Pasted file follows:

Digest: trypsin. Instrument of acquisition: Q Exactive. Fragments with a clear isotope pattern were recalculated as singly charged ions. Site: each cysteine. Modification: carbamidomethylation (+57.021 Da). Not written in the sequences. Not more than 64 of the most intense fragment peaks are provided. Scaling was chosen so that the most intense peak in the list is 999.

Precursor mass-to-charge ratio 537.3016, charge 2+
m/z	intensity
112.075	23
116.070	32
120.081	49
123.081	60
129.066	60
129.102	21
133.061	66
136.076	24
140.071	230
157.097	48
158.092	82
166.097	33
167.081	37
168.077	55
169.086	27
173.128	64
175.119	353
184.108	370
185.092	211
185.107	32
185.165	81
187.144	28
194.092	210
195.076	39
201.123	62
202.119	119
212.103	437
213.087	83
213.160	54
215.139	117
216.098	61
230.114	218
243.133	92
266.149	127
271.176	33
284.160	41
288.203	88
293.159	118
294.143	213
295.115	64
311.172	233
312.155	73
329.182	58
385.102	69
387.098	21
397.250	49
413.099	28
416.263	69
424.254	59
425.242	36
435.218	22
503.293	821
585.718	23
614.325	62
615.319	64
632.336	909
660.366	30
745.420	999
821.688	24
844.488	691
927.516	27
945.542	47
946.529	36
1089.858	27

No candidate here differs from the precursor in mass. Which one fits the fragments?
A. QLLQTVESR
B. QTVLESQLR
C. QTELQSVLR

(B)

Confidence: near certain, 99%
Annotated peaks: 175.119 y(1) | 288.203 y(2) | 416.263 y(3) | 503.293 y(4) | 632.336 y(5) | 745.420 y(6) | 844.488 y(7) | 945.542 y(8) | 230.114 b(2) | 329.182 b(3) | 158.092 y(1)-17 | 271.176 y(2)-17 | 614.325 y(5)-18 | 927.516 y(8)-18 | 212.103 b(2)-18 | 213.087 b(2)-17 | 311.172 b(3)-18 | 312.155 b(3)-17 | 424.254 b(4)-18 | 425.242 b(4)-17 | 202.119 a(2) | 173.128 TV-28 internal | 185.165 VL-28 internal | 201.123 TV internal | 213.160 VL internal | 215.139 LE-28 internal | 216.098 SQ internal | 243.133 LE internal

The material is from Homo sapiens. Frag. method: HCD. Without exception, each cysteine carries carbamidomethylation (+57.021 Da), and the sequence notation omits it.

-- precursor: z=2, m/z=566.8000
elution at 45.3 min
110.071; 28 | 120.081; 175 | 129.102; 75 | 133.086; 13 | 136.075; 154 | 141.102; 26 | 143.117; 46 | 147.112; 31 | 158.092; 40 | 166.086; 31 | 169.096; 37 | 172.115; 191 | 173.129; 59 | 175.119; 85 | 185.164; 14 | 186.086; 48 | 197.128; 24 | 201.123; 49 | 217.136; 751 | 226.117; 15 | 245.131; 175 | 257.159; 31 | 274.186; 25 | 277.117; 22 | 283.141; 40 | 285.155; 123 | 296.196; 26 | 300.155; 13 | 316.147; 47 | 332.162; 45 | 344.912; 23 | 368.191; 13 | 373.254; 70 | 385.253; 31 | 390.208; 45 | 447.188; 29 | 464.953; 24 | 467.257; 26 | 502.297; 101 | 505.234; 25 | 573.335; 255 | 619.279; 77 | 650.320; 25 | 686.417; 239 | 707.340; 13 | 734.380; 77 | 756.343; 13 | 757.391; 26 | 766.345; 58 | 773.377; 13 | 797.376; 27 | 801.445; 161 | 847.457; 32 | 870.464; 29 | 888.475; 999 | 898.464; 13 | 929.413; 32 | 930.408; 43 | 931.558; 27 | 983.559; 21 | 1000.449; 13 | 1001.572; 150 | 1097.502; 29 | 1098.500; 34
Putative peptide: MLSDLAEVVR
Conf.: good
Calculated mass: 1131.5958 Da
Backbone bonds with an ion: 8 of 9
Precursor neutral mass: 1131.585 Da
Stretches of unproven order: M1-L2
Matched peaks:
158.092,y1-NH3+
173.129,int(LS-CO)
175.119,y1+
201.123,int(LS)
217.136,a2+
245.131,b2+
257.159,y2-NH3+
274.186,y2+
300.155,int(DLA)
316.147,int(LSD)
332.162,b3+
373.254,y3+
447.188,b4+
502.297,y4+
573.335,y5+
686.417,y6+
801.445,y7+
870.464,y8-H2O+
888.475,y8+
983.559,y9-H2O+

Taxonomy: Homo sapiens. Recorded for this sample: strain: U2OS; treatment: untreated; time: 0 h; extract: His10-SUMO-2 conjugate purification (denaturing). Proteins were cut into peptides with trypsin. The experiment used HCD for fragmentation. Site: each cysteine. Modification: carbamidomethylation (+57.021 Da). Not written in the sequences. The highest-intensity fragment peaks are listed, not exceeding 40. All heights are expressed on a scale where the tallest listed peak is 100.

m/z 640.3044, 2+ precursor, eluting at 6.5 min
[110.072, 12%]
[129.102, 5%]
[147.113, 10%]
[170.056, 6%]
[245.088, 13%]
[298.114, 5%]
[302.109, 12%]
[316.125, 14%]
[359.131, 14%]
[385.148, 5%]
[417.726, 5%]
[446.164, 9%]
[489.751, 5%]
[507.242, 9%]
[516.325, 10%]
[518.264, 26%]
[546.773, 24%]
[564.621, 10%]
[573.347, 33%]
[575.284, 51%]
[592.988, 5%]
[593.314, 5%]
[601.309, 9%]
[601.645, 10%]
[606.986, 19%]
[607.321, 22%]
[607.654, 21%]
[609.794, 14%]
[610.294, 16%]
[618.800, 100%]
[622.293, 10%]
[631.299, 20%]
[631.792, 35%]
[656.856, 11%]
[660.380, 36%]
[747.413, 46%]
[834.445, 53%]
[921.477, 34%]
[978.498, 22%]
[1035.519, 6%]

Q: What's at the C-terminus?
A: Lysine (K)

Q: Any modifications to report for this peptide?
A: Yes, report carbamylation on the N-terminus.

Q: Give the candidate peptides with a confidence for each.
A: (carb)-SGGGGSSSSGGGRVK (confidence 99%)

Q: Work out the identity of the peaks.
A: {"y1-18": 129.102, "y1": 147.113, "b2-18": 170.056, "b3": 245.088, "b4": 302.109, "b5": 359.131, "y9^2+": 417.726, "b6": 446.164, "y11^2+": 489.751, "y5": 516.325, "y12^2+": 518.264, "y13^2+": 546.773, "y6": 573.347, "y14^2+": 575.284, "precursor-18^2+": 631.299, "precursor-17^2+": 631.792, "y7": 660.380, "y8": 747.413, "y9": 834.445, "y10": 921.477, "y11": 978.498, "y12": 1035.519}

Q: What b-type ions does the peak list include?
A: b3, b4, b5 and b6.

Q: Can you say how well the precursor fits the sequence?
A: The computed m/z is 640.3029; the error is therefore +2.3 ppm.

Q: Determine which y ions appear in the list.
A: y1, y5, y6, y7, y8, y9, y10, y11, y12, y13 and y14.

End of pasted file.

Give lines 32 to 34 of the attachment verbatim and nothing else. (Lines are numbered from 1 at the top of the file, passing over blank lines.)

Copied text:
213.160	54
215.139	117
216.098	61